Knowing this concept is important to control blood glucose, especially in the case of diabetics, but also for those who want to follow a healthy diet and/or practice sports.

Kocerginsky points out that “by knowing the glycemic index of a food, we will know how much sugar this food has and, consequently, the amount of insulin released. Too much insulin released chronically leads to insulin resistance and fat accumulation.”

For Helouse, understanding that foods can increase blood glucose more quickly is important so that there is an awareness of improvement in the composition of the menu, “in order to avoid some harm and diseases that can be caused, such as weight gain, obesity, difficulty in losing weight, high blood insulin (which leads to all these factors mentioned) and, mainly, increased risk of developing type 2 diabetes”.

The nutritionist recalls that foods with a high glycemic index stimulate the production of insulin and the inflammatory response generated by this hormone. “It is an important parameter in the quality of a healthy eating plan, but we need to consider other things as well, such as the glycemic load of the food that is different from the index. This parameter considers the carbohydrate content in the portion, that is, there is a food with a high glycemic index, with a low carbohydrate content and, thus, with a lower glycemic load – which helps a lot in the control of insulin”, she explains.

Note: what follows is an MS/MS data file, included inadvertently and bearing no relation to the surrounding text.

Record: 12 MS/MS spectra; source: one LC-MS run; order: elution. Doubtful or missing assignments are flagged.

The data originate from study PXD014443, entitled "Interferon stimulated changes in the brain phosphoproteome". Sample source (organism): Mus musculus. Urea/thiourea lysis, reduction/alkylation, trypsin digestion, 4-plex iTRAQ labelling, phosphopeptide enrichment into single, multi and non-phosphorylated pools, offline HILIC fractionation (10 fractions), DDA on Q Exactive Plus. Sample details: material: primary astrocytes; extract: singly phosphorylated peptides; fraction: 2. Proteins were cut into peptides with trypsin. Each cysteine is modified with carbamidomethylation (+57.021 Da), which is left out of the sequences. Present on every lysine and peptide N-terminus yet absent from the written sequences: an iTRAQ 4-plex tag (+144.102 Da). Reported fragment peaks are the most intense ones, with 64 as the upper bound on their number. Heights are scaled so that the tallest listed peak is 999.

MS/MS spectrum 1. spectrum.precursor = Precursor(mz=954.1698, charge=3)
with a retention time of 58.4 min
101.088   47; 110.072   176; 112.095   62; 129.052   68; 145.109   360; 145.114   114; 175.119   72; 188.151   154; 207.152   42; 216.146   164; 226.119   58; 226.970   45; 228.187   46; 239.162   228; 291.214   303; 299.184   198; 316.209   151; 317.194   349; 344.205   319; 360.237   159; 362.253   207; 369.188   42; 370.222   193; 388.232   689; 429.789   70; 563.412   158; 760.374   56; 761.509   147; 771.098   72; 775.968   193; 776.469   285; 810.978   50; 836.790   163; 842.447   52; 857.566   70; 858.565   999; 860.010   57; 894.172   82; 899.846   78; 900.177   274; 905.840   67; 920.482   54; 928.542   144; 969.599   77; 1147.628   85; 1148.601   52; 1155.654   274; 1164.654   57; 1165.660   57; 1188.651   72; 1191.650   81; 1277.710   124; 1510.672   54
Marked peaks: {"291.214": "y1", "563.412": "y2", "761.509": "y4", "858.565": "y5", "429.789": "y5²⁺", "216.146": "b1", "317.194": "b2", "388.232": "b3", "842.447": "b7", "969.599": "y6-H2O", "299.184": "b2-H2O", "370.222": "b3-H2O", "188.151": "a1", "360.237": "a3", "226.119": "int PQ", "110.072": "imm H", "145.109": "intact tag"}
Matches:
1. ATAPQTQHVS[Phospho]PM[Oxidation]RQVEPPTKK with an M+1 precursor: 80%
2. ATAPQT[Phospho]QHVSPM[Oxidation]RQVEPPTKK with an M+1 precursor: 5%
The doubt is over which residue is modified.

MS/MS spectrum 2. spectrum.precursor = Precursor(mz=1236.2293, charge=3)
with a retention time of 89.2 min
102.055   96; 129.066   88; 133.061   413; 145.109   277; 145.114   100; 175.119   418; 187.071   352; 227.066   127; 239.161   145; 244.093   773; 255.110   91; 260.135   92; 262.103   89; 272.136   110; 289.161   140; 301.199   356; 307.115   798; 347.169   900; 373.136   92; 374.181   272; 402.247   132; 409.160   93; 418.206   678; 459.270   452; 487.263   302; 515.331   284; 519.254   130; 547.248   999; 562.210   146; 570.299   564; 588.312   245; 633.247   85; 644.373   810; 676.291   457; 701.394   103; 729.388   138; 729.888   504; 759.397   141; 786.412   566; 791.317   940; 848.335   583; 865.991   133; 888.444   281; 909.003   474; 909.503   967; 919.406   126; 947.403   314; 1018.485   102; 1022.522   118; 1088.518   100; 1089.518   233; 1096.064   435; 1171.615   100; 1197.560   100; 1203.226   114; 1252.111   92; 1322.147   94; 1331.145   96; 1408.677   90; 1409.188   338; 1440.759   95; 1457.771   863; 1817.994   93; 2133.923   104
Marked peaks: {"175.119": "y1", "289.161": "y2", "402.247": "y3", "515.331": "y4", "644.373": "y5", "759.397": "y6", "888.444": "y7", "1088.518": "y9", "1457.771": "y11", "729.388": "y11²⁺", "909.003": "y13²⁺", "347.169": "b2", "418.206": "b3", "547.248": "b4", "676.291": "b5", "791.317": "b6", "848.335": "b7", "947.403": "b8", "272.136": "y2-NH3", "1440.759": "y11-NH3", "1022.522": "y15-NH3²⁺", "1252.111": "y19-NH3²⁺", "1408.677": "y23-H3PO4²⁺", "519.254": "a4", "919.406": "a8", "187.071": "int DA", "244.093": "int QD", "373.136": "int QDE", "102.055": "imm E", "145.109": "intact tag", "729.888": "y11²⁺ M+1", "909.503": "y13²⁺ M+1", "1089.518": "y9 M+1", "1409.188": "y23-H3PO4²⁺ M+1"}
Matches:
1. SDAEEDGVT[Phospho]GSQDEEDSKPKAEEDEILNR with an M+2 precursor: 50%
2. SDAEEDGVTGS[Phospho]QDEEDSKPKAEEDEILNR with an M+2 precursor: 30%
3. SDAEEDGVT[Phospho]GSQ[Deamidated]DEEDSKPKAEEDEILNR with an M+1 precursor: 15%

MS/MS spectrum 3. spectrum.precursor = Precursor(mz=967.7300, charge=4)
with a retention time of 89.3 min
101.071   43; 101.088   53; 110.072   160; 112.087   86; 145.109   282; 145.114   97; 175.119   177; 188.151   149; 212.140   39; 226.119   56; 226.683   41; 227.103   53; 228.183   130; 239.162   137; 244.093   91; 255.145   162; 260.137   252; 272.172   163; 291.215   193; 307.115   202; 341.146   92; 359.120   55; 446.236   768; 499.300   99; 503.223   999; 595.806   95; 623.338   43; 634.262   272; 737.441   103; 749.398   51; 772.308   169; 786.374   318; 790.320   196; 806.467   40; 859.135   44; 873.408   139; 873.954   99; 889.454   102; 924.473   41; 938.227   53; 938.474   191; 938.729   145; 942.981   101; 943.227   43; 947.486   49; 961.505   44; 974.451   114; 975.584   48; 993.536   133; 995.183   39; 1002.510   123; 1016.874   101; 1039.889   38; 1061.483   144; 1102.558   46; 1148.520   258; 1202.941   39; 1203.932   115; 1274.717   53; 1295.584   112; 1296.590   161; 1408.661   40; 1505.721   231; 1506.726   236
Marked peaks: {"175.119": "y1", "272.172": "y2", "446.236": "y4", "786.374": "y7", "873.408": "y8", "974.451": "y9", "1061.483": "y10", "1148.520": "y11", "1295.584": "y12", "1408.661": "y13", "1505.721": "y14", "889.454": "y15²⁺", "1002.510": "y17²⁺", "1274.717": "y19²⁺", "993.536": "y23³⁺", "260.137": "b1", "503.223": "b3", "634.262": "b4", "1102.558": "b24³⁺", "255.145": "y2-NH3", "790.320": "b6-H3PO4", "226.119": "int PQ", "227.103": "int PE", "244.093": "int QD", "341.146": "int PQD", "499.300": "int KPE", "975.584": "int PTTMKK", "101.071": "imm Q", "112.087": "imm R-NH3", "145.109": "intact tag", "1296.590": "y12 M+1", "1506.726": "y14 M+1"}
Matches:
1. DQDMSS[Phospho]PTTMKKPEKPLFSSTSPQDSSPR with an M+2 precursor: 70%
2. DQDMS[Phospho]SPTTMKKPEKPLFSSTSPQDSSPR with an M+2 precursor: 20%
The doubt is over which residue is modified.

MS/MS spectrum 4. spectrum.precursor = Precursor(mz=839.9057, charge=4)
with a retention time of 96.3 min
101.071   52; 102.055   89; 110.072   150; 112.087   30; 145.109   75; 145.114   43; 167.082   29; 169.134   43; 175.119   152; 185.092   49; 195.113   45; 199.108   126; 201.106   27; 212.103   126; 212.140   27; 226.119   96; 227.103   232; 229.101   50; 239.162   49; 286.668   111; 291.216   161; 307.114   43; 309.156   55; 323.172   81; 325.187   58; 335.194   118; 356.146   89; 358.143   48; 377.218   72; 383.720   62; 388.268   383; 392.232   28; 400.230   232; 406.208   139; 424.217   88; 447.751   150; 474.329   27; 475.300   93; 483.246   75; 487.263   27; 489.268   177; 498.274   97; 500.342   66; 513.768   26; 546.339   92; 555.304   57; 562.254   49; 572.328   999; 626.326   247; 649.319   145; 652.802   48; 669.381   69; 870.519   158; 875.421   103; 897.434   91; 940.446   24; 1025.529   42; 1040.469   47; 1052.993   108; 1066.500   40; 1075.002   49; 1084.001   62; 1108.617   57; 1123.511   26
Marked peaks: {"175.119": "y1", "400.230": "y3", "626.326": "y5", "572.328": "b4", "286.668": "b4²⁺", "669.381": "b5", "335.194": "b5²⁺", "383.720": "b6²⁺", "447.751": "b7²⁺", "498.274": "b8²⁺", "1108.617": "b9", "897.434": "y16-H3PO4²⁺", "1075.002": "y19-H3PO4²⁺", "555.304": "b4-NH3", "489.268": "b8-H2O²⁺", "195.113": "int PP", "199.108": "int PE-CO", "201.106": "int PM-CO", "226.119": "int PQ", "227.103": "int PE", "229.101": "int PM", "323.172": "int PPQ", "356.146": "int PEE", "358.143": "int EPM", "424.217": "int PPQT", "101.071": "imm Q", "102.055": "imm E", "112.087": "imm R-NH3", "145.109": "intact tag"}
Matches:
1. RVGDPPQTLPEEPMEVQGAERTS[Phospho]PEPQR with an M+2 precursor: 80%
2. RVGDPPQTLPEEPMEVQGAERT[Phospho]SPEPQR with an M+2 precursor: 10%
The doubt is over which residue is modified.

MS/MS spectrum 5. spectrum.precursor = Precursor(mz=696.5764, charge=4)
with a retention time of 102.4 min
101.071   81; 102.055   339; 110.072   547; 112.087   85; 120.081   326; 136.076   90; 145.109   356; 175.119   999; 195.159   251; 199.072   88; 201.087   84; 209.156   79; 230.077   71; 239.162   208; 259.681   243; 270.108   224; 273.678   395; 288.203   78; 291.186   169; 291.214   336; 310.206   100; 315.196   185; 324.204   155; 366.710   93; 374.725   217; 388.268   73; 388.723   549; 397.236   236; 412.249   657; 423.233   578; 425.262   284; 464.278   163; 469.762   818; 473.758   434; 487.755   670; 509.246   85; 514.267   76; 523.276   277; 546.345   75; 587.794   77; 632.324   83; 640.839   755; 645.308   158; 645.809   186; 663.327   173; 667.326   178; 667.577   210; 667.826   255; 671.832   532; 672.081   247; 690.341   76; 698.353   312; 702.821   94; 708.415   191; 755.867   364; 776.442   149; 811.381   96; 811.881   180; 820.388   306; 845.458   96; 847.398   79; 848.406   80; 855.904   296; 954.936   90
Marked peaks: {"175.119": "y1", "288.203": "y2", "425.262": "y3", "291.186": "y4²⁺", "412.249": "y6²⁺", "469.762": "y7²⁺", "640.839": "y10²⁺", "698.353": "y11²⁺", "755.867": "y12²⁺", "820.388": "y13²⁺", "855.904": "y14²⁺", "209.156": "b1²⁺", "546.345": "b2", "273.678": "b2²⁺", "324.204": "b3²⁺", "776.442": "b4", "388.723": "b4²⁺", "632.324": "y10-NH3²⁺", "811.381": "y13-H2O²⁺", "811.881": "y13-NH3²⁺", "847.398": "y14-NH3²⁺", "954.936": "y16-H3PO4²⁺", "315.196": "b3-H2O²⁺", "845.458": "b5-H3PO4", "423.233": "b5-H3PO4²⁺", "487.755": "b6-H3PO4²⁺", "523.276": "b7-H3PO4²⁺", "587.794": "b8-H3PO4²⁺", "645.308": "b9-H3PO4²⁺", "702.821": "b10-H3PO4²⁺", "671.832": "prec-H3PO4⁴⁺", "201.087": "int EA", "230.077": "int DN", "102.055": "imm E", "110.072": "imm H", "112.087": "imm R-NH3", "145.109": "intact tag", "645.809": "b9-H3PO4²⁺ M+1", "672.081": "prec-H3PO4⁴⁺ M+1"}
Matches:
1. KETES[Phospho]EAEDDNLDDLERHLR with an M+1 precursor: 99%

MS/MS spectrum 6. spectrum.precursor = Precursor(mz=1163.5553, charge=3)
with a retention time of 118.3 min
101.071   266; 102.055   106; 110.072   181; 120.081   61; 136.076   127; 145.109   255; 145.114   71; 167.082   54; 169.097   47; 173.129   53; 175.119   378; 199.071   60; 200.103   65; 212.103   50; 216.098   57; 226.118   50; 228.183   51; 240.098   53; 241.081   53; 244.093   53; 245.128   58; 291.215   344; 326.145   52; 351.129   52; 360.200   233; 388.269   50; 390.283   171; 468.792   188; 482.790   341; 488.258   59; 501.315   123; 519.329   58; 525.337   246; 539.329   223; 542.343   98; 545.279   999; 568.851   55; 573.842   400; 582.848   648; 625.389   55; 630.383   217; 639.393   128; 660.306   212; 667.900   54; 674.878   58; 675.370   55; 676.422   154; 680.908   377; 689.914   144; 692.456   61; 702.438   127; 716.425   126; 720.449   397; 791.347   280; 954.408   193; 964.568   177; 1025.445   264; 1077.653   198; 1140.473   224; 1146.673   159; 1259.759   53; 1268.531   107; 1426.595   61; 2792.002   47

But those who think that the orientation is to completely eliminate high glycemic index foods from the menu are wrong. “You shouldn’t just eliminate foods with a high glycemic index, not least because we have healthy foods that have a glycemic index. Just cutting back on food is not beneficial, as we can reduce the intake of important nutrients. What is important and essential is to know how to organize the day, the daily food, in a structured way and to have a highly nutritious diet, with strategies that can control the glycemic index”, highlights Helouse.